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Eye to Eye: So Long to Learn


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The life so short, the craft... So Long to Learn

Chaucer's comment, written 600 years ago, provides the key to this week's Eye to Eye picture of present-day young people.
It tells the story of a boat-load of students, from the rival colleges of Battersea and Chelsea, on a summer outing on the Thames; dancing, talking, and thinking about the past and the future.
Made with the help of Battersea College of Technology and Chelsea Polytechnic and School of Art
See foot of page

So Long 8.0 p.m.
The people in tonight's film are all young; and though perhaps not typical of all young people they are typical of students. They are a representative handful of the 100,000 who attend full-time courses (and to some extent are representative of the greater number who attend part-time courses) in our technical colleges and universities. They also represent the people who within the next generation will be the leaders in industry, academic life, and artistic thought.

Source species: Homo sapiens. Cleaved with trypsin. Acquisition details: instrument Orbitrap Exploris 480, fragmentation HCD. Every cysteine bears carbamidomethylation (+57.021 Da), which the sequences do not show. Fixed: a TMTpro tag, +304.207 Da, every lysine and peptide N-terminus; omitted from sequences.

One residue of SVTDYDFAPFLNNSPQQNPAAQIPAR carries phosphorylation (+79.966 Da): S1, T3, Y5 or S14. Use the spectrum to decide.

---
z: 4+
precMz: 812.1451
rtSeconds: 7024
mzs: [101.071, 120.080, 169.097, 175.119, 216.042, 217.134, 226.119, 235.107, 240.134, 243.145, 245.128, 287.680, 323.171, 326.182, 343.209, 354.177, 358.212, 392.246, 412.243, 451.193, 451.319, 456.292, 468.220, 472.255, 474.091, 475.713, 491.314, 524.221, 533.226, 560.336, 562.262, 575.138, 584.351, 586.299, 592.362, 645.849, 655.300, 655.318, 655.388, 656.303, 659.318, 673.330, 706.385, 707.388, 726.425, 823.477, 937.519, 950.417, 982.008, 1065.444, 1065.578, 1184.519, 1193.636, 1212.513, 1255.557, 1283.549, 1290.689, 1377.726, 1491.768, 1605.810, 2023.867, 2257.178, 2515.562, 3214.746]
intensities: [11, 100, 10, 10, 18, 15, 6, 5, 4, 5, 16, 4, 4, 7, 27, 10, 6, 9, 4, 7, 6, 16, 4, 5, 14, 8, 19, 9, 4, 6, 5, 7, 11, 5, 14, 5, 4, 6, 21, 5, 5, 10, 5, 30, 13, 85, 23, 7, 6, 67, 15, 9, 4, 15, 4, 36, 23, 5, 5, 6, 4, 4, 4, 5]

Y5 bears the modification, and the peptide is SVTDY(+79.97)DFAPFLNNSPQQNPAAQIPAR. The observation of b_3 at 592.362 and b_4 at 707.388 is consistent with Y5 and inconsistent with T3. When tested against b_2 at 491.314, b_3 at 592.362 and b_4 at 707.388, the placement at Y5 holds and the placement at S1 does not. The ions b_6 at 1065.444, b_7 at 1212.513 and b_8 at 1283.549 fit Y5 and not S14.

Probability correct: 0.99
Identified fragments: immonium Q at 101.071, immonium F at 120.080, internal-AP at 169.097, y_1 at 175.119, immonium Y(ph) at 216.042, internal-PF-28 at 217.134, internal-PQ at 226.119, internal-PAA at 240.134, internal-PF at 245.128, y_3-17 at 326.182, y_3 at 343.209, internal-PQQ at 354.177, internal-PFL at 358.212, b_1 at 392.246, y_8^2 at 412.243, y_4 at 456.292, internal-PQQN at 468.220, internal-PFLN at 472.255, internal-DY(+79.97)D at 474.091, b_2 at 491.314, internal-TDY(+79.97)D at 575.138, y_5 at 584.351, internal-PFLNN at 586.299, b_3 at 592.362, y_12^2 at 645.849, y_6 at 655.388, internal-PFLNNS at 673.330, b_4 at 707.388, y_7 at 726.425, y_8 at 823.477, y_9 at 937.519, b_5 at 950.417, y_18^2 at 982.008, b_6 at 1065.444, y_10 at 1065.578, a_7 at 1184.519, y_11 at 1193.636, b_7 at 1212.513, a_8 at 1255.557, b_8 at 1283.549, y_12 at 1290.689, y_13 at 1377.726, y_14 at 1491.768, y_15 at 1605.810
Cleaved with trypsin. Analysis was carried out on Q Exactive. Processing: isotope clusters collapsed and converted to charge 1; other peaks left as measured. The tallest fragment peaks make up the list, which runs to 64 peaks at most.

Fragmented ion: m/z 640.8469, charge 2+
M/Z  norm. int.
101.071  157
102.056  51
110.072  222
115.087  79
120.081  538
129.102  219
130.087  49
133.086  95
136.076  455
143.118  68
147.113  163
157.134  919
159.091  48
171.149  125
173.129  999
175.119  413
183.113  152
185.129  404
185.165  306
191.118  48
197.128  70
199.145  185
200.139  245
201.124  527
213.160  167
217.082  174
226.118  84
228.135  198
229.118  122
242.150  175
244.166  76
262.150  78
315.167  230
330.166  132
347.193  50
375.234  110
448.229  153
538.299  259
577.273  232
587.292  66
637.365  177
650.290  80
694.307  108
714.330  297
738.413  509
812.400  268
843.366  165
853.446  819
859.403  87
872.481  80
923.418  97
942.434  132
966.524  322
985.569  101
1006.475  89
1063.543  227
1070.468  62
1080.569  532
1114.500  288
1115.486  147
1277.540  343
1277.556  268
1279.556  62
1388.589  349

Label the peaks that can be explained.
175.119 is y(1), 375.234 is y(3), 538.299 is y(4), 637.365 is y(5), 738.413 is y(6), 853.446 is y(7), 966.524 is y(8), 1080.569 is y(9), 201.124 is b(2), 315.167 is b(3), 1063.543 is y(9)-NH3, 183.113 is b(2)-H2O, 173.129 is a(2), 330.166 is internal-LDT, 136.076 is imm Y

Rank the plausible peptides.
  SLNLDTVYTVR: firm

For this edition of Eye to Eye we have chosen the rival colleges of Battersea and Chelsea, which by the end of the year will be among the first of the eight new colleges of advanced technology that are being set up by the Ministry of Education.
The film itself tells the story of a riverboat jazz party organised by the two colleges, and between dancing and enjoying themselves generally the students get involved in arguments. These, for example, deal with the advantages of going into industry as opposed to teaching; the narrowness of technical training - in which we see a lot of leg-pulling of the scientists by the artists - and finally, as the boat nears home, a discussion on religion. The programme also includes two big student raids.
The atmosphere of the whole programme is gay, and the title itself is part of a fuller Chaucer quotation - 'The Life so Short, the Craft So Long to Learn'.
(Rex Moorfoot)


Producer: Rex Moorfoot
Research and script: Michael Orrom
Film Cameraman: Kenneth Westbury
Film Editor: Victor Stocker
Sound Recordist: Maurice Everitt
Sound Recordist: John Vizard
Sound Recordist: Robert Saunders
Songs composed and sung by: Paul McDowell
Songs composed and sung by: Brian Wright
Songs composed and sung by: Gwenda More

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